A variation of the following short statement accompanies the novella, The Curse of Jaxx, and was written by the story’s author to explain its dedication to the early-20th century writer, H.P. Lovecraft.
I have been a fan of H.P. Lovecraft since my late teens. I first came across the word “Lovecraftian” in Stephen King’s novel, The Stand, when I was about 13 and had no idea what it meant at the time. But a few years later, my friend Dale showed up in front of my parents’ house on his Harley and pulled out a collection of Lovecraft’s collection of short stories. “You’ve got to check this out,” he said. “It’s amazing.”
The collection was called The Doom that Came to Sarnath. The cover was powder-grey and white, and featured a staircase of stone set between sentinel lines of painted skulls and wound up a mountain to a single cloaked figure standing beside an altar with a skeletal hand raised. He is in the midst of some great, dark ceremony and is about to commit a sacrifice. The image was disturbing but gripping, to say the least.
My first year in college was not the best time of my life. I had moved boldly from New York to Virginia, where I knew no one and promptly, out of fear, made no effort to get to know anyone. Instead, I began writing—poetry and short stories at first—and read a lot, including more Lovecraft. I found his tales of the monstrous Cthulhu, of secret cities, of the vengeance of horrific creatures against their oppressors and of dark gods, reflected my feelings of social isolation and my not-so-great self-image, and stirred imaginative yearnings for times and places other than my own.
Since then, my life has had its share of turns, both good and and bad. My last three years in college were great (I had a fantastic group of friends), I studied modernist literature in graduate school and I now have a satisfying career outside Washington, DC. Yet, despite the many trappings and responsibilities that cling to someone entering middle age my imagination has not died. I recently picked up H.P. Lovecraft for the first time in several years and found myself spellbound once again by his weird tales of cosmic creatures, of subterranean secrets and blasphemous practices.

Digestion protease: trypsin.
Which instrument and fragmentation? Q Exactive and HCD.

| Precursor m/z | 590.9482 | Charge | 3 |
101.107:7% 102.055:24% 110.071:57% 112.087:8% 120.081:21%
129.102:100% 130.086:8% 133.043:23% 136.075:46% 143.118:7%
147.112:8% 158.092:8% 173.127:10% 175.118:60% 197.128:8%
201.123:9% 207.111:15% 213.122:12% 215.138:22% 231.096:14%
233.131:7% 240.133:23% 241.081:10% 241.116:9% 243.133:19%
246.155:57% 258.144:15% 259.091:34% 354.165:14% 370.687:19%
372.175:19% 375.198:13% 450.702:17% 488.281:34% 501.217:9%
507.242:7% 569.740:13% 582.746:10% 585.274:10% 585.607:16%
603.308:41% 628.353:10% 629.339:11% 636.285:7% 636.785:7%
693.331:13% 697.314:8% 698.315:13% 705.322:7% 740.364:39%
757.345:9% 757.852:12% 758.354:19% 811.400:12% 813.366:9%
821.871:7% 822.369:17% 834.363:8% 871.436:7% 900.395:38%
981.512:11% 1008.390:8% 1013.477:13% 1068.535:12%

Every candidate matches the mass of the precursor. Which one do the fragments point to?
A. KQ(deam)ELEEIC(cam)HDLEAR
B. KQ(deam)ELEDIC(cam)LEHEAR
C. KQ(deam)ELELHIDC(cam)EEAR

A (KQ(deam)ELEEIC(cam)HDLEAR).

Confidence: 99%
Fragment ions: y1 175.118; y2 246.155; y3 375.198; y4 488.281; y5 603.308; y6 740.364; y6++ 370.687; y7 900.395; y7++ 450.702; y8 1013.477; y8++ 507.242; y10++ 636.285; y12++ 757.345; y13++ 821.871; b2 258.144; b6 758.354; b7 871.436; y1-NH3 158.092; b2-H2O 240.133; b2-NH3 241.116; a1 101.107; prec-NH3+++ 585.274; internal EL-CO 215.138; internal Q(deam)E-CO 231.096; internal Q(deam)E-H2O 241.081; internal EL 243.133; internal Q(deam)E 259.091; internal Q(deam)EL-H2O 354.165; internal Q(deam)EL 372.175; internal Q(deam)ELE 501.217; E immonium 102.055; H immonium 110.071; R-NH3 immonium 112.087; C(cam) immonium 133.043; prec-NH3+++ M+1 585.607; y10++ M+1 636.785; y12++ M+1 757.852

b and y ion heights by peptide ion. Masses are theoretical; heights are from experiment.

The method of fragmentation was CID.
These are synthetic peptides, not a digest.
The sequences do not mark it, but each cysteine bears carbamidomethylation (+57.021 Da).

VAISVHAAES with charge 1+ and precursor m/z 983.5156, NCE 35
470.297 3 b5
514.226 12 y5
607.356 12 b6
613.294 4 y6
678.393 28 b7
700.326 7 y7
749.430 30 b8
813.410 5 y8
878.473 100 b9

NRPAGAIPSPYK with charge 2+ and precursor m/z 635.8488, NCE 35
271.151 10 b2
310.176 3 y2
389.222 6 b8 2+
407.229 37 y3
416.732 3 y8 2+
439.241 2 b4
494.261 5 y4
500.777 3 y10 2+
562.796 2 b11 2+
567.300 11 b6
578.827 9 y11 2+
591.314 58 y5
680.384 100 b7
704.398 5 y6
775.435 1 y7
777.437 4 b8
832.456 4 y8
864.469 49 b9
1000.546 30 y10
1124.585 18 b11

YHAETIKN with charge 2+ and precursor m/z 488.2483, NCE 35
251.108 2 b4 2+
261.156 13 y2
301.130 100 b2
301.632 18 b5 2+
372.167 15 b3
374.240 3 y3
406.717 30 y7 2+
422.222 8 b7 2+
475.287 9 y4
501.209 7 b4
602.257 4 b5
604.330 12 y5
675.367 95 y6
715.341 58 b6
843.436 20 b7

Horror writers such as Lovecraft and Stephen King can be polarizing, to say the least, in the hallowed calls of academia. During my years at Fordham University, I studied Joyce, Austen, Hemingway, Hobbes, Foucault, Rousseau and other writers who belong, unequivocally, to the canon. My professors urged me to pursue my PhD, and I was tempted to, but ultimately I decided to move from New York to Washington, DC. Despite many years of academic learning, I retained in my literary mind a loyalty toward those aberrant voices that speak of the dark corners of our lives, of fears, concerns, unspeakable feelings…of all that is not well to speak of in polite society. I have already written a more routine novel about a Border Patrol agent, Billy Maddox Takes His Shot, which is contemporary, and reflects my long love and interest in literary fiction.
But the novella, The Curse of Jaxx, restores my interest in darker worlds. For many years, I have carried in my mind the image of skeletal creatures ascending a castle wall at the edge of a violent coast and overpowering a line of sentries who have stood on watch since time began. Now the curse driving this image had been revealed. The story has been written and vengeance will prevail.
It was great to return to the darker realm, to the space where Lovecraft first impressed me and where I expect to return again at some point. I have already written the first scene from another long short story called Under the Sea, and so who knows where that shall take me.
Please comment below if you are familiar with or like H.P. Lovecraft, or if you simply are a fan of horror fiction.